The authors of the wedge concept provided 15 examples of actions. Each action would result in one full wedge of carbon dioxide not released to the atmosphere over the subsequent 50 years. We could also achieve the equivalent of one full wedge by combining partial actions from two or more wedges. The wheel does not intend to show all possible actions that could be used to stabilize CO2 emissions over several decades. It does, however, show the magnitude of actions needed to make significant eliminations in CO2 emissions. These and many other actions will be needed to stabilize emissions over the next several decades.

The wheel shows that both terrestrial sequestration (as part of Agriculture and Forestry) and geologic sequestration (as part of carbon capture and storage) play key roles in the CO2 wedge concept. The U.S. Department of Energy is investigating potential locations to implement CCS through its CarbonSAFE Initiative. Two potential locations are in North Dakota and Wyoming.

Coal, Electricity, and CO2 Coal, Electricity, and CO2


Notes and References
  1. Emissions from fossil fuels and cement production from the Carbon Dioxide Information Analysis Center at AppState, https://energy.appstate.edu/research/work-areas/cdiac-appstate (accessed January 2020).
  2. Projected CO2 emissions estimates from the U.S. Energy Information Agency's International Energy Outlook 2019. https://www.eia.gov/todayinenergy/detail.php?id=41493 (accessed January 2020).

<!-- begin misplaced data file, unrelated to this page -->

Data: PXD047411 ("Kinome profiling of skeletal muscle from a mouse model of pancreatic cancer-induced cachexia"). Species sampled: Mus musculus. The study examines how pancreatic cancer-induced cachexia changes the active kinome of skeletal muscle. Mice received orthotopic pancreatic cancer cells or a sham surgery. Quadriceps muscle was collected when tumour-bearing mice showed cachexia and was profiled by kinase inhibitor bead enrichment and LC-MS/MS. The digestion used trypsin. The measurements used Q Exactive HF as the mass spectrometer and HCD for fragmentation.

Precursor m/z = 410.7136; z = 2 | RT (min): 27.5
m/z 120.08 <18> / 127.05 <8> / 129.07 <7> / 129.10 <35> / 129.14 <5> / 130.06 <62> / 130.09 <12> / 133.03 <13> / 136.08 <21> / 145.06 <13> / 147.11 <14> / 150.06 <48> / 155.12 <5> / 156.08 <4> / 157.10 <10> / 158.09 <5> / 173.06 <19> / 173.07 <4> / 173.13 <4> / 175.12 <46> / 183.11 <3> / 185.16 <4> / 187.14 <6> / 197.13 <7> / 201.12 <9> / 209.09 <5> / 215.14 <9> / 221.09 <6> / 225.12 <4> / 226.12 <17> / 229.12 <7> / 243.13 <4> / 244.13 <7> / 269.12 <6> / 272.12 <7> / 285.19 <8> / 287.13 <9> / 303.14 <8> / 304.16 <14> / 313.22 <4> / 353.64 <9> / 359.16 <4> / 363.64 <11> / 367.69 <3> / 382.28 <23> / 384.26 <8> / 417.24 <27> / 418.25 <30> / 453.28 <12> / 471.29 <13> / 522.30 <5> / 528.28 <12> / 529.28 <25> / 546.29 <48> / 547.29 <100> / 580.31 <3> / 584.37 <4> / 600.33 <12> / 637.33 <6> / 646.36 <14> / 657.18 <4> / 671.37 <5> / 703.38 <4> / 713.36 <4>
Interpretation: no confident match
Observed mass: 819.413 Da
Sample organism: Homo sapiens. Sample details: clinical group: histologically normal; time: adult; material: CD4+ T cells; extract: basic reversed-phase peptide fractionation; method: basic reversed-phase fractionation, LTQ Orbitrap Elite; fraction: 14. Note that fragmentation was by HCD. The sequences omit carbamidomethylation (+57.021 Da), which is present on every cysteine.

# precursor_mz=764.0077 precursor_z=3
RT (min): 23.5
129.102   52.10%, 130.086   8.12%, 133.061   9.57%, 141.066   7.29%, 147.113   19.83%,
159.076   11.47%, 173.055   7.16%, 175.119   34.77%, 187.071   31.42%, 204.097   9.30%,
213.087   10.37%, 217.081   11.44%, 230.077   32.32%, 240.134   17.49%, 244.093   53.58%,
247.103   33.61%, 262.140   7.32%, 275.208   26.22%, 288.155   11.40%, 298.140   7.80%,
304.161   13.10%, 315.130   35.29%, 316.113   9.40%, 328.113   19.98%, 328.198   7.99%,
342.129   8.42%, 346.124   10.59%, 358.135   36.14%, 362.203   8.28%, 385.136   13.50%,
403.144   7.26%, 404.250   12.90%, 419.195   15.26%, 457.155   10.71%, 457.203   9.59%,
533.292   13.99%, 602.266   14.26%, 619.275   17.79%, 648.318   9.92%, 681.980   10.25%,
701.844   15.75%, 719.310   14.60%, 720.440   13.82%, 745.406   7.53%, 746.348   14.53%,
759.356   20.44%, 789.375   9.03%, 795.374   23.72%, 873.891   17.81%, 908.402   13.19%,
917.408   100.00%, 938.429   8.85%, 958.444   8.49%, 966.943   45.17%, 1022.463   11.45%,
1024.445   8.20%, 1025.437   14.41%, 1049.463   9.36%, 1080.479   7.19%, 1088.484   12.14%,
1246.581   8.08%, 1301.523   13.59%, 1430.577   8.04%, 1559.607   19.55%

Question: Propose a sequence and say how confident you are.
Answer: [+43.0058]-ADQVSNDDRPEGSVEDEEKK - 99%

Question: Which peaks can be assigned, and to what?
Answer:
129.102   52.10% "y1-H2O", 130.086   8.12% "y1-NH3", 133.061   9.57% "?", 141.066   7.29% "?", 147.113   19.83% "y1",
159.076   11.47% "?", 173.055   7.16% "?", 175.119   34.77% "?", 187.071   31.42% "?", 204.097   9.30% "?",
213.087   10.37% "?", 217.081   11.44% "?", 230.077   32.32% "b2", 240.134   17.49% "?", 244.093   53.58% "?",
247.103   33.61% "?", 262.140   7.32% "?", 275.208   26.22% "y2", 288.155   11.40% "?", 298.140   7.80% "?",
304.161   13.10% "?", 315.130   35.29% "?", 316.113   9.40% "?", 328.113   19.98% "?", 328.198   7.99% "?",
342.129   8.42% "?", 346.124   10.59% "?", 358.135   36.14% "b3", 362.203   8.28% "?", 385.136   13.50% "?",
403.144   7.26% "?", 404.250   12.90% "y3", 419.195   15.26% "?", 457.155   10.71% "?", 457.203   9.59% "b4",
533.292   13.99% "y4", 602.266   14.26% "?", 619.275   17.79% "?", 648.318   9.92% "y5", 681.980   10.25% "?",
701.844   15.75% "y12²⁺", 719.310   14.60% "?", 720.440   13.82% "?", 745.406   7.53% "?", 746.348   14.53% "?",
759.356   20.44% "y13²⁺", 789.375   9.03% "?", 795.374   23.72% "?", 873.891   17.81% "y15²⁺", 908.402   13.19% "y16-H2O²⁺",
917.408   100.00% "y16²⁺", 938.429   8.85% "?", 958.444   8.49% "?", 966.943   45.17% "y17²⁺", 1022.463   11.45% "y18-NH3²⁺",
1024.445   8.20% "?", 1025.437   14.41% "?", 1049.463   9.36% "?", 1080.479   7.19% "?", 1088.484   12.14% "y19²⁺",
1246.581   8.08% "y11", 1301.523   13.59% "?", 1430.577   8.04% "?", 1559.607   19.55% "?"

3. The Organization for Economic Cooperation and Development (OECD) consists of industrialized democracies, 36 countries including most of North America and Europe, Japan, Australia, New Zealand, South Korea, and Chile. The bulk of the projected economic growth and growth in anthropogenic CO2 emissions is in the non-OECD countries of China and India. https://www.oecd.org/about/members-and-partners/ (accessed January 2020).
  4. Data from Steven J. Davis and Robert H. Socolow, 2014, Environ. Res. Lett. v.9, no.8, 084018. The paper lays out the methodology, limitations, and uncertainties. https://iopscience.iop.org/article/10.1088/1748-9326/9/8/084018/pdf (accessed January 2020).
  5. Stabilization articles published between 2004 and 2011 are available at https://cmi.princeton.edu/resources/stabilization-wedges/articles-and-videos (accessed January 2020).
  6. Socolow, R., 2011, Wedges Reaffirmed: Bulletin of the Atomic Scientists. https://cmi.princeton.edu/wp-content/uploads/2020/01/Wedges_reaffirmed_-_Bulletin_of_the_Atomic_Scientists.pdf (accessed January 2020).
  7. Pacala, S., and Socolow, R., 2004, Stabilization wedges: solving the climate problem for the next 50 years with current technologies: Science, v. 305, no. 5686 p. 968–972. https://cmi.princeton.edu/wp-content/uploads/2020/01/Stabilization_Wedges_-Solving_the_Climate_Problem_for_the_Next_50_Years_with_Current_Technologies_Science.pdf (accessed January 2020).
  8. Wheel of wedges graphic modified from the article "A Plan to Keep Carbon in Check" by R. Socolow and S. Pacala in Scientific American, 2006, using the updated information at https://cmi.princeton.edu/resources/stabilization-wedges/ (accessed January 2020).